|Courtesy of The Telegraph|
I love Christmas, but don’t like New Year’s Eve. Why not, you ask? Well, thereby hangs a tale. We never made a fuss of it in my family, so I don’t have fond memories to gild it with nostalgia, or any traditions to cling to. The event began for me in my teens, when the whole kissing at midnight thing could hold sweet promise if someone I wanted to kiss was in the room, or when just snogging lots of people could make me feel popular and successful.
So why do I wish every year that this particular festival would just go away? Sophie Heawood in this Saturday’s Guardian Weekend is spot on about one of its drawbacks:
‘It’s amazing how much pressure you can feel to have a good time on New Year’s Eve, as if the biggest midnight of the year has the power to change you... if only you cheer it in hard enough, with enough love in the room.’
As with holidays and Christmas, absurd expectations can put a strain on our only-human ability to enjoy ourselves at anything close to fever pitch. The extra challenge with New Year’s Eve parties is that, because of the midnight denoument, they can feel very long. In recent years I have been to really pleasant get-togethers, with plenty of friends and fun, but have looked at my watch at ten o’clock and thought, ‘Really? Two whole hours to go?’ At one, some of us had sobered up and got rather cold as the big countdown neared, and we found ourselves huddling in the kitchen making cups of tea, feeling we had rather failed as revellers.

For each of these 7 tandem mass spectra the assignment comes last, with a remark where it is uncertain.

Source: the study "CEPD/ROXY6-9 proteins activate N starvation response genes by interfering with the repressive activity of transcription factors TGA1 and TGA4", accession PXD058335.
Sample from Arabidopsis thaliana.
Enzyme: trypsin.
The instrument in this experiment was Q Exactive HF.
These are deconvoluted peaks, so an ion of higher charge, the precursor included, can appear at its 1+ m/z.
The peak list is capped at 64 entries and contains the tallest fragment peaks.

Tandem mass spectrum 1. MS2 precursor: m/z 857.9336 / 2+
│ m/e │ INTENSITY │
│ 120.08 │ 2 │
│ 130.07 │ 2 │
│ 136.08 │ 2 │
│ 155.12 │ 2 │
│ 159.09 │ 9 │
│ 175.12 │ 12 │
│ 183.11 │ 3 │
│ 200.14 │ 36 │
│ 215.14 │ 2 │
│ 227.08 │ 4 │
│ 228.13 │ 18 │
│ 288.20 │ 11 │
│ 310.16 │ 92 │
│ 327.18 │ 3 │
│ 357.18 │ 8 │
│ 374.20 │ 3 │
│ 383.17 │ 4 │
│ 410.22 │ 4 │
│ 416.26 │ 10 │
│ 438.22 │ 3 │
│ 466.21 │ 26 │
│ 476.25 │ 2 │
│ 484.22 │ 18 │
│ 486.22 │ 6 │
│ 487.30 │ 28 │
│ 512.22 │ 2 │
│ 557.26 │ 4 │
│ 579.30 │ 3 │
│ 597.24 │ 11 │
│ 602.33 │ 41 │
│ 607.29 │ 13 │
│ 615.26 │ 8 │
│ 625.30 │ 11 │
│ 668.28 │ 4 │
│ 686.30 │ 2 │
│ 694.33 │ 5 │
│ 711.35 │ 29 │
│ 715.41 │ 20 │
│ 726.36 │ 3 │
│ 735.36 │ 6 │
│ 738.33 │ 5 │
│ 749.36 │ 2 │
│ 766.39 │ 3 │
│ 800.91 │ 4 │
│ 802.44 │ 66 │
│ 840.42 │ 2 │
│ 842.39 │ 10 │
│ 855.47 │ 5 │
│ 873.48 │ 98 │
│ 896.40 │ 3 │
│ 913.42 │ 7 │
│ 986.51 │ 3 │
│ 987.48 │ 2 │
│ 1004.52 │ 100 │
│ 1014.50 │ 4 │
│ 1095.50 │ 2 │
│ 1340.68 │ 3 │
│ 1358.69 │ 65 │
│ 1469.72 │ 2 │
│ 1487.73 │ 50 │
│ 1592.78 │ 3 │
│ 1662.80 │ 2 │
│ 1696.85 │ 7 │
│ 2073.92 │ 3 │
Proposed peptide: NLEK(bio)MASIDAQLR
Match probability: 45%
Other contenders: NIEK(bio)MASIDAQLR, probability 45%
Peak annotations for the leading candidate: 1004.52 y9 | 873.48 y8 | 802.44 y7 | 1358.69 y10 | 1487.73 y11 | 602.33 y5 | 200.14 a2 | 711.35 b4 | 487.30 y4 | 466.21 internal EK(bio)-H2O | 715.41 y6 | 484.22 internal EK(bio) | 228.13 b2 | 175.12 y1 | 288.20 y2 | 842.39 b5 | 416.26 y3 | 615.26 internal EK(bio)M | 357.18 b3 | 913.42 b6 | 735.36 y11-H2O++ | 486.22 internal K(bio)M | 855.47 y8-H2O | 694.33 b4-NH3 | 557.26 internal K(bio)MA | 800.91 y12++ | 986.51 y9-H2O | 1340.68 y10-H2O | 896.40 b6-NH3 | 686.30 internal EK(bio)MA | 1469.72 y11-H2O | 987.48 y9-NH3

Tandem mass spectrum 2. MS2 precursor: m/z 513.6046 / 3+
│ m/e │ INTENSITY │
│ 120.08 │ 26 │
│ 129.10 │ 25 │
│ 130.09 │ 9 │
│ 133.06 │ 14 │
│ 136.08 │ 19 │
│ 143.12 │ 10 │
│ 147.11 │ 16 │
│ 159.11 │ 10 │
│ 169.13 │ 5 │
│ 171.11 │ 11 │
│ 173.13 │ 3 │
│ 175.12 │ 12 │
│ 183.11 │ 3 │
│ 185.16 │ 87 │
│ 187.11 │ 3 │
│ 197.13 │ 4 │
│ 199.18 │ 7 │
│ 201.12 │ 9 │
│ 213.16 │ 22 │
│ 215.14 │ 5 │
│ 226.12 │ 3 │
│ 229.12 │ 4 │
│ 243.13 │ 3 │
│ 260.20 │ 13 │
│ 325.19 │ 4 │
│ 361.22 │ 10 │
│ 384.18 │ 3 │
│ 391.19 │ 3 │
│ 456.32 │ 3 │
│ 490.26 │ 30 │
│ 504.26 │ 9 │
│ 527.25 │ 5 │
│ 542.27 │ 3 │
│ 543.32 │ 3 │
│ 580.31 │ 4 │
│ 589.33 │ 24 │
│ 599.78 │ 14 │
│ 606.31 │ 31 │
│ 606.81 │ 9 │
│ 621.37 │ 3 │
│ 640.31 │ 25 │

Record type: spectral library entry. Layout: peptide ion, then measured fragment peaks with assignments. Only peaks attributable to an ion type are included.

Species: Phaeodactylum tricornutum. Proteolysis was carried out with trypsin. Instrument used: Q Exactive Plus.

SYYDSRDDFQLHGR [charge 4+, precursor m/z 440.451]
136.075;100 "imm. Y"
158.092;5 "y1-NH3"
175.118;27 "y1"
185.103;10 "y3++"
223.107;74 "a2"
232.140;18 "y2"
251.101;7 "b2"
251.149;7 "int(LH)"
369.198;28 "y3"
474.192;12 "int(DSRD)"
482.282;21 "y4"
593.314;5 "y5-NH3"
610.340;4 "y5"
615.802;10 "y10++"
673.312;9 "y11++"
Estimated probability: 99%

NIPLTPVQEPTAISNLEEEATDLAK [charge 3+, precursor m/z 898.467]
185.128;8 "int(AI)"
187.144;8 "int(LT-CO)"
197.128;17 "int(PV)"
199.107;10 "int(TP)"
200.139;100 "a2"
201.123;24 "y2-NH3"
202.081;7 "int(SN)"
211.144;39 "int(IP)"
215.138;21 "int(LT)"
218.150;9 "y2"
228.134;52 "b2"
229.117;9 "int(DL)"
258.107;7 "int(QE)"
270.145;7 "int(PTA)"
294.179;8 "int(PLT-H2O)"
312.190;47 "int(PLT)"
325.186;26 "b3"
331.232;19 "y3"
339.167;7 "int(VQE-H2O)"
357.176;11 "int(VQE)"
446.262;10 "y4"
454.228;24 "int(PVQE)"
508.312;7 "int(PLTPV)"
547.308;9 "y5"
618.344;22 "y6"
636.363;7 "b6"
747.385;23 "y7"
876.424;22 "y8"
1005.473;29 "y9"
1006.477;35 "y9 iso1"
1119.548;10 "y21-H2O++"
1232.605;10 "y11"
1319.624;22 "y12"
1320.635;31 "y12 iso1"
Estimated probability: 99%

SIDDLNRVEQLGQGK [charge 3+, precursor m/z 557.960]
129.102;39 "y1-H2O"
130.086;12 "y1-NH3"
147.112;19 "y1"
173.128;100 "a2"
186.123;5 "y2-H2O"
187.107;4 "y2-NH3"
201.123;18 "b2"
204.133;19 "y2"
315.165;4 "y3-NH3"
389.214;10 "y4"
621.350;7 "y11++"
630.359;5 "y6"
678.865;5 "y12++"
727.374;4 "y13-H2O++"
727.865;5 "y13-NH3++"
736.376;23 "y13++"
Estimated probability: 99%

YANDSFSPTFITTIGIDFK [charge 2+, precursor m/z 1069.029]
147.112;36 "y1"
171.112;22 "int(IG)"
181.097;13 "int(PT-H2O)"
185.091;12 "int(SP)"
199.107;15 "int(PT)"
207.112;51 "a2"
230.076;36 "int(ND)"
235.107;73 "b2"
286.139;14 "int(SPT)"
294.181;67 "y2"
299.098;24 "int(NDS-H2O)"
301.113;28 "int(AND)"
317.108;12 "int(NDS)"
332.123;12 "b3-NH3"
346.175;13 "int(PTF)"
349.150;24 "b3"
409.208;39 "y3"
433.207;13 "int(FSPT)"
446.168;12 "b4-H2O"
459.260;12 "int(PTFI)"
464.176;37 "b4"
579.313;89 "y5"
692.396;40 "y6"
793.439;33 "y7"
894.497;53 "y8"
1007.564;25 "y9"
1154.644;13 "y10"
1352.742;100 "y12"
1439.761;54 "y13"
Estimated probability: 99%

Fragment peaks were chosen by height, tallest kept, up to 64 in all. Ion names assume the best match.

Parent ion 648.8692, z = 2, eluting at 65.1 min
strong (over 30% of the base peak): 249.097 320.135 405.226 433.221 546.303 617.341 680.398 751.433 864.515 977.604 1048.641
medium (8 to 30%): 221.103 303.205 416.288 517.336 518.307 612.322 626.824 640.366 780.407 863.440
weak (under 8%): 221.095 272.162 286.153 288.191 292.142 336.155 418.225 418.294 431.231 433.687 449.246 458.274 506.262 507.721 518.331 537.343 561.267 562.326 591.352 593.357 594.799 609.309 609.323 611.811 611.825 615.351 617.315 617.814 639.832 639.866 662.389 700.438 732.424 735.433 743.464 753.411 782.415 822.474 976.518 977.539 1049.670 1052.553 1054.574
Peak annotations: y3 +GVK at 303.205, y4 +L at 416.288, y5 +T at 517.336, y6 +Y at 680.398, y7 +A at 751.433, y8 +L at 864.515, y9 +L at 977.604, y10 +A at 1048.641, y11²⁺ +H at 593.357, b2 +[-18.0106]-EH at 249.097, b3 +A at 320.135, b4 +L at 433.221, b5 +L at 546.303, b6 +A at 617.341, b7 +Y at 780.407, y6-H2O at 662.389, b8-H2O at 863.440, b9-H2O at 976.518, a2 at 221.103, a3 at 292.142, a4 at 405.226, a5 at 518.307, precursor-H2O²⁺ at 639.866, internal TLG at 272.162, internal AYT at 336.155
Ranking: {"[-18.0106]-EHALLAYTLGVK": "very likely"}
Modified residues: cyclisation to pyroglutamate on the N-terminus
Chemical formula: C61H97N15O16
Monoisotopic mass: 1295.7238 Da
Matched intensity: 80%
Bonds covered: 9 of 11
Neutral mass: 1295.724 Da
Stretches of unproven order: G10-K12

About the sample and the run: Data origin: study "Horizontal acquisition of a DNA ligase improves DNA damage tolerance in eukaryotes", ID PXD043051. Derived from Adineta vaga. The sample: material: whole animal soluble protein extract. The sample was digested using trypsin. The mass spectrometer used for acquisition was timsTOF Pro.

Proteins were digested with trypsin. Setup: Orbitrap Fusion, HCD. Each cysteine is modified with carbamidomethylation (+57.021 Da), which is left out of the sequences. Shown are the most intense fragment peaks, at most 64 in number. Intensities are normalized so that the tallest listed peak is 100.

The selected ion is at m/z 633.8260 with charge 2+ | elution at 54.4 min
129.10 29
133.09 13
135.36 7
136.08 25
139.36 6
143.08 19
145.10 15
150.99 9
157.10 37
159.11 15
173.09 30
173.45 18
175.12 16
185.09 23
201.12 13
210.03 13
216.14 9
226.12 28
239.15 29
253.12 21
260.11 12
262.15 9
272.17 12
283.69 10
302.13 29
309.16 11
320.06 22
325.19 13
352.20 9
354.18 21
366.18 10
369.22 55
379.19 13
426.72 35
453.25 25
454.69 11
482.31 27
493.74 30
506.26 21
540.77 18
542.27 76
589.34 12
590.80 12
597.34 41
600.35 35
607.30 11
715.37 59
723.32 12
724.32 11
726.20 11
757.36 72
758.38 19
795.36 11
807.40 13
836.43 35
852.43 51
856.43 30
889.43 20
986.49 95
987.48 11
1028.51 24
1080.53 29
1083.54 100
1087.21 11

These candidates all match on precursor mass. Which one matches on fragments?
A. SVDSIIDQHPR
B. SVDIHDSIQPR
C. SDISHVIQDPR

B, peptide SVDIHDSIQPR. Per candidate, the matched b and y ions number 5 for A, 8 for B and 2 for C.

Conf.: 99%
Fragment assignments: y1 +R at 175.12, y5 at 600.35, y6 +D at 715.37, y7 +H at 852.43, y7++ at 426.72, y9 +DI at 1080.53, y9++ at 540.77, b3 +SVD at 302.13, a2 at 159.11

When my children were little, my husband used to stay up and see the New Year in with a lonely whisky and some rubbish on the TV, because at that time, all I really wanted from life was sleep. The idea of voluntarily being conscious if no one needed a feed or a nappy change was absurd.
In case you’re thinking I have never been any fun, I did have a partying era when I lived in Hong Kong. Life after work often consisted of a pit-stop in a 7-11 to have a stomach-lining hotdog, then off to a bar, or several, to party the night away. As time wore on, San Miguels would fade into trays of shots or ridiculous cocktails, some of which you set fire to before drinking them. Sometimes, I danced on the bar. I don’t think I ever got home before midnight, and at least once I crawled home from a night out and went straight in to work.
New Year at that time was just another party. At one memorable event, we gathered on a friend’s skyscraper rooftop and cheered in 1993, wondering why sirens were mixing with our drunken shouts. It turned out that in nearby Lan Kwai Fong, an area of narrow bar-lined streets, a crowd of 15,000 had turned into a stampede. Police had watched helplessly as people slipped on the beer-slickened street and were trampled in the crush. Dozens were injured and twenty-one died.
You might be wondering if that’s why I don’t like New Year’s Eve. I have to admit that the truth is less dramatic. There was once a teenage party that all my friends were going to, and so were all the boys we fancied. We prepared over days and hours in a fevered dazzle of expectation. When the snogging hour was upon us, the boy I had hoped to get off with got off with one of my friends. I’m afraid it might be the face-slapping disappointment of that moment that soured New Year’s Eve for me forever.
This year I am going to an ourdoor event in riotous Tunbridge Wells with my husband and parents in law. I am keeping my expectations within reasonable bounds, hoping only that there are warm marquees and that no one gets too sleepy. Happy New Year everyone!